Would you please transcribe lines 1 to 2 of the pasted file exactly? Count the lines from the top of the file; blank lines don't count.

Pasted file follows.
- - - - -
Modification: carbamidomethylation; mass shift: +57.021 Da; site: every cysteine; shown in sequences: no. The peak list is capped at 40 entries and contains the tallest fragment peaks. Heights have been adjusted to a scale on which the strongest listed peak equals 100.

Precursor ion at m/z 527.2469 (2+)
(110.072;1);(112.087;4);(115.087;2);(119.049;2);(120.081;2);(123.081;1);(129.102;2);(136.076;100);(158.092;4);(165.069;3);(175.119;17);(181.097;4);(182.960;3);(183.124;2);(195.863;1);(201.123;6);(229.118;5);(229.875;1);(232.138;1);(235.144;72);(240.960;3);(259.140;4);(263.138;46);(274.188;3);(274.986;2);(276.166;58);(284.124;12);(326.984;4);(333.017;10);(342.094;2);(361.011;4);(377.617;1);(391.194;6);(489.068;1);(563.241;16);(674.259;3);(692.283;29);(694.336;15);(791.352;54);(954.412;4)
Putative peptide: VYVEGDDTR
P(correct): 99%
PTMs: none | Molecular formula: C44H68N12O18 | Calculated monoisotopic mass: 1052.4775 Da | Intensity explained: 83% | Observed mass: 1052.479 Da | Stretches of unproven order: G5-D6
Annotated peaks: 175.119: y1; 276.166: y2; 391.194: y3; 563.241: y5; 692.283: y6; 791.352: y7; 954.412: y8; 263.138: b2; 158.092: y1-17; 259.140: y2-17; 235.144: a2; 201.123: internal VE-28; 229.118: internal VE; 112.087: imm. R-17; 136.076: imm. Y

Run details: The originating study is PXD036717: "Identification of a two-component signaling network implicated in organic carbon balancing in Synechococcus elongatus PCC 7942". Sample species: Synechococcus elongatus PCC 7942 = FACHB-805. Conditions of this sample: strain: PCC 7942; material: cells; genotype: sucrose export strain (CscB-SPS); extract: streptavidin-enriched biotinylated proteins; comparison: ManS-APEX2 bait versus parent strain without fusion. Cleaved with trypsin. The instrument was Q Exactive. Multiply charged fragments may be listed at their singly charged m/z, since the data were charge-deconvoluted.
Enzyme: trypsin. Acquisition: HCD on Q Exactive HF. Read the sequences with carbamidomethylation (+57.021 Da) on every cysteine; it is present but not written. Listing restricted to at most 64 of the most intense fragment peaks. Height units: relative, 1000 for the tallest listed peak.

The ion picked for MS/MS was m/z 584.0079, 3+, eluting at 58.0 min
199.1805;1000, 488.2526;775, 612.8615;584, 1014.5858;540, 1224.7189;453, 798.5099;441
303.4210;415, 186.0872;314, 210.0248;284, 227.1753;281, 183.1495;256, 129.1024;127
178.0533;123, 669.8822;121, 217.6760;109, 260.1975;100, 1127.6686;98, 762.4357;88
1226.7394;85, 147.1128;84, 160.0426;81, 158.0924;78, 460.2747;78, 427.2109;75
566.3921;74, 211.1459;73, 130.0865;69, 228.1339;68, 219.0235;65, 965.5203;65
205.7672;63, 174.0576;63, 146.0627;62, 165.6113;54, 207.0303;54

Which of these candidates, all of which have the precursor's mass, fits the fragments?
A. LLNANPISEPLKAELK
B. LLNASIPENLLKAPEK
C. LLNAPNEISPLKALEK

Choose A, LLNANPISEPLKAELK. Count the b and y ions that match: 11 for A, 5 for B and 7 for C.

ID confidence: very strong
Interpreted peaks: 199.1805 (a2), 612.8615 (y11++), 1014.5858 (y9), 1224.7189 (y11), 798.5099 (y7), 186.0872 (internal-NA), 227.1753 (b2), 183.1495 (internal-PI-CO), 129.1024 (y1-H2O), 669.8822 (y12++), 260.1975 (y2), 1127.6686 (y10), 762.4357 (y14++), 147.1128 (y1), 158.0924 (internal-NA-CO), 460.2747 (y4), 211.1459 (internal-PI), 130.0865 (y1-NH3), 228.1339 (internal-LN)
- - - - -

Modification: carbamidomethylation; mass shift: +57.021 Da; site: every cysteine; shown in sequences: no. The peak list is capped at 40 entries and contains the tallest fragment peaks. Heights have been adjusted to a scale on which the strongest listed peak equals 100.

Precursor ion at m/z 527.2469 (2+)